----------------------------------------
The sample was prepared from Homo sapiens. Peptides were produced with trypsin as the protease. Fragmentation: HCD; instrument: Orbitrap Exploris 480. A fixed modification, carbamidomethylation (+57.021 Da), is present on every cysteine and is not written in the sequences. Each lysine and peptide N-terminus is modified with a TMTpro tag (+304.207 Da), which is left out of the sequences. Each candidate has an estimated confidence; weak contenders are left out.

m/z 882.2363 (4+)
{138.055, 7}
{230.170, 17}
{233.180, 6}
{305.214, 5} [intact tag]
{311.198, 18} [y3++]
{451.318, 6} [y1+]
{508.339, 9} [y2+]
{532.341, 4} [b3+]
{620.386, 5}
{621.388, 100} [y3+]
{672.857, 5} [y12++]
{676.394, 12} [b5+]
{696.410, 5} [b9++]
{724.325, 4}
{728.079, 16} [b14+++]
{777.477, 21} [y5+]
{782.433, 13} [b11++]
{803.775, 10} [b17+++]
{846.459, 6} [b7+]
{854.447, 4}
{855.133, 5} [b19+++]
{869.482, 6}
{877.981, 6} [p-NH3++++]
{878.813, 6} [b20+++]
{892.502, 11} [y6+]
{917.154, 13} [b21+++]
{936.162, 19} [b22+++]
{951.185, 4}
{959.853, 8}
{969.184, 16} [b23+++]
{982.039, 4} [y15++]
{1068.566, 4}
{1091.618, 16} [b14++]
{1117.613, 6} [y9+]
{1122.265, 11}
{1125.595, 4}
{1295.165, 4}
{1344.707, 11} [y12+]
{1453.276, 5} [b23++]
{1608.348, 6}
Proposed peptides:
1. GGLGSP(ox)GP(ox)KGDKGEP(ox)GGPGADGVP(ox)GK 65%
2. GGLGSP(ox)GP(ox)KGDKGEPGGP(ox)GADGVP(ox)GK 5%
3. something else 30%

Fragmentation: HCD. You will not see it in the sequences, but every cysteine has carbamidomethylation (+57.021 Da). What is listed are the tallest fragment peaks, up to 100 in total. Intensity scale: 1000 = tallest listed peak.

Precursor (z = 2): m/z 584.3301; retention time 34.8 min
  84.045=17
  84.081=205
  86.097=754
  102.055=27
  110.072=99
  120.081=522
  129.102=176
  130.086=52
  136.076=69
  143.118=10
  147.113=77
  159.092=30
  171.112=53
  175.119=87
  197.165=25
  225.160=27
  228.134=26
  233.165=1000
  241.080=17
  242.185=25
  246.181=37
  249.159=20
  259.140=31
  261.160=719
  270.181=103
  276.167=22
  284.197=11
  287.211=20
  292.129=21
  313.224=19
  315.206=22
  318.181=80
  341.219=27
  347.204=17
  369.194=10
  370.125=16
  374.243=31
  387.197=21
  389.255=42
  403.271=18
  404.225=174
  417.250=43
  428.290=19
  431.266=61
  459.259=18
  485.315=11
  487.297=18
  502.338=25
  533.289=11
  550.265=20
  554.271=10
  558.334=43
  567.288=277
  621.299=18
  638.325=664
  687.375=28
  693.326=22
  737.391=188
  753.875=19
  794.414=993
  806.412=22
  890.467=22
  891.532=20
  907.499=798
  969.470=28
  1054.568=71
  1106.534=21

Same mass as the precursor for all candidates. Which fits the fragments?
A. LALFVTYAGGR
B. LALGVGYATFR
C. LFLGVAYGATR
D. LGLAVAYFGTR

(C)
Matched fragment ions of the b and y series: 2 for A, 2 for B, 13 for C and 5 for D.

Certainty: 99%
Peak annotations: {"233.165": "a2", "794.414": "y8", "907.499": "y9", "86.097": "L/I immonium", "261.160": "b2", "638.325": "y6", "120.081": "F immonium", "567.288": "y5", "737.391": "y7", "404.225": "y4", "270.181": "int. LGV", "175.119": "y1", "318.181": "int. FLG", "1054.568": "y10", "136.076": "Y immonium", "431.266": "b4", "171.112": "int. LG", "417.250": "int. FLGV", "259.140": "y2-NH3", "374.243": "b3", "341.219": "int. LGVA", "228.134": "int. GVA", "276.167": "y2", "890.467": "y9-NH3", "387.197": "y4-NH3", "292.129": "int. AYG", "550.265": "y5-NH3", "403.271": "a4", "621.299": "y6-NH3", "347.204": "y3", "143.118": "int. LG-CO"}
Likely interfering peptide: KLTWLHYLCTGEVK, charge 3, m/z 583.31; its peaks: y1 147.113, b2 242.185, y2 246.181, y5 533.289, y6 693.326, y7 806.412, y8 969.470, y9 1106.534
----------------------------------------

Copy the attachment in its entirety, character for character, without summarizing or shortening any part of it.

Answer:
The sample was prepared from Homo sapiens. Peptides were produced with trypsin as the protease. Fragmentation: HCD; instrument: Orbitrap Exploris 480. A fixed modification, carbamidomethylation (+57.021 Da), is present on every cysteine and is not written in the sequences. Each lysine and peptide N-terminus is modified with a TMTpro tag (+304.207 Da), which is left out of the sequences. Each candidate has an estimated confidence; weak contenders are left out.

m/z 882.2363 (4+)
{138.055, 7}
{230.170, 17}
{233.180, 6}
{305.214, 5} [intact tag]
{311.198, 18} [y3++]
{451.318, 6} [y1+]
{508.339, 9} [y2+]
{532.341, 4} [b3+]
{620.386, 5}
{621.388, 100} [y3+]
{672.857, 5} [y12++]
{676.394, 12} [b5+]
{696.410, 5} [b9++]
{724.325, 4}
{728.079, 16} [b14+++]
{777.477, 21} [y5+]
{782.433, 13} [b11++]
{803.775, 10} [b17+++]
{846.459, 6} [b7+]
{854.447, 4}
{855.133, 5} [b19+++]
{869.482, 6}
{877.981, 6} [p-NH3++++]
{878.813, 6} [b20+++]
{892.502, 11} [y6+]
{917.154, 13} [b21+++]
{936.162, 19} [b22+++]
{951.185, 4}
{959.853, 8}
{969.184, 16} [b23+++]
{982.039, 4} [y15++]
{1068.566, 4}
{1091.618, 16} [b14++]
{1117.613, 6} [y9+]
{1122.265, 11}
{1125.595, 4}
{1295.165, 4}
{1344.707, 11} [y12+]
{1453.276, 5} [b23++]
{1608.348, 6}
Proposed peptides:
1. GGLGSP(ox)GP(ox)KGDKGEP(ox)GGPGADGVP(ox)GK 65%
2. GGLGSP(ox)GP(ox)KGDKGEPGGP(ox)GADGVP(ox)GK 5%
3. something else 30%

Fragmentation: HCD. You will not see it in the sequences, but every cysteine has carbamidomethylation (+57.021 Da). What is listed are the tallest fragment peaks, up to 100 in total. Intensity scale: 1000 = tallest listed peak.

Precursor (z = 2): m/z 584.3301; retention time 34.8 min
  84.045=17
  84.081=205
  86.097=754
  102.055=27
  110.072=99
  120.081=522
  129.102=176
  130.086=52
  136.076=69
  143.118=10
  147.113=77
  159.092=30
  171.112=53
  175.119=87
  197.165=25
  225.160=27
  228.134=26
  233.165=1000
  241.080=17
  242.185=25
  246.181=37
  249.159=20
  259.140=31
  261.160=719
  270.181=103
  276.167=22
  284.197=11
  287.211=20
  292.129=21
  313.224=19
  315.206=22
  318.181=80
  341.219=27
  347.204=17
  369.194=10
  370.125=16
  374.243=31
  387.197=21
  389.255=42
  403.271=18
  404.225=174
  417.250=43
  428.290=19
  431.266=61
  459.259=18
  485.315=11
  487.297=18
  502.338=25
  533.289=11
  550.265=20
  554.271=10
  558.334=43
  567.288=277
  621.299=18
  638.325=664
  687.375=28
  693.326=22
  737.391=188
  753.875=19
  794.414=993
  806.412=22
  890.467=22
  891.532=20
  907.499=798
  969.470=28
  1054.568=71
  1106.534=21

Same mass as the precursor for all candidates. Which fits the fragments?
A. LALFVTYAGGR
B. LALGVGYATFR
C. LFLGVAYGATR
D. LGLAVAYFGTR

(C)
Matched fragment ions of the b and y series: 2 for A, 2 for B, 13 for C and 5 for D.

Certainty: 99%
Peak annotations: {"233.165": "a2", "794.414": "y8", "907.499": "y9", "86.097": "L/I immonium", "261.160": "b2", "638.325": "y6", "120.081": "F immonium", "567.288": "y5", "737.391": "y7", "404.225": "y4", "270.181": "int. LGV", "175.119": "y1", "318.181": "int. FLG", "1054.568": "y10", "136.076": "Y immonium", "431.266": "b4", "171.112": "int. LG", "417.250": "int. FLGV", "259.140": "y2-NH3", "374.243": "b3", "341.219": "int. LGVA", "228.134": "int. GVA", "276.167": "y2", "890.467": "y9-NH3", "387.197": "y4-NH3", "292.129": "int. AYG", "550.265": "y5-NH3", "403.271": "a4", "621.299": "y6-NH3", "347.204": "y3", "143.118": "int. LG-CO"}
Likely interfering peptide: KLTWLHYLCTGEVK, charge 3, m/z 583.31; its peaks: y1 147.113, b2 242.185, y2 246.181, y5 533.289, y6 693.326, y7 806.412, y8 969.470, y9 1106.534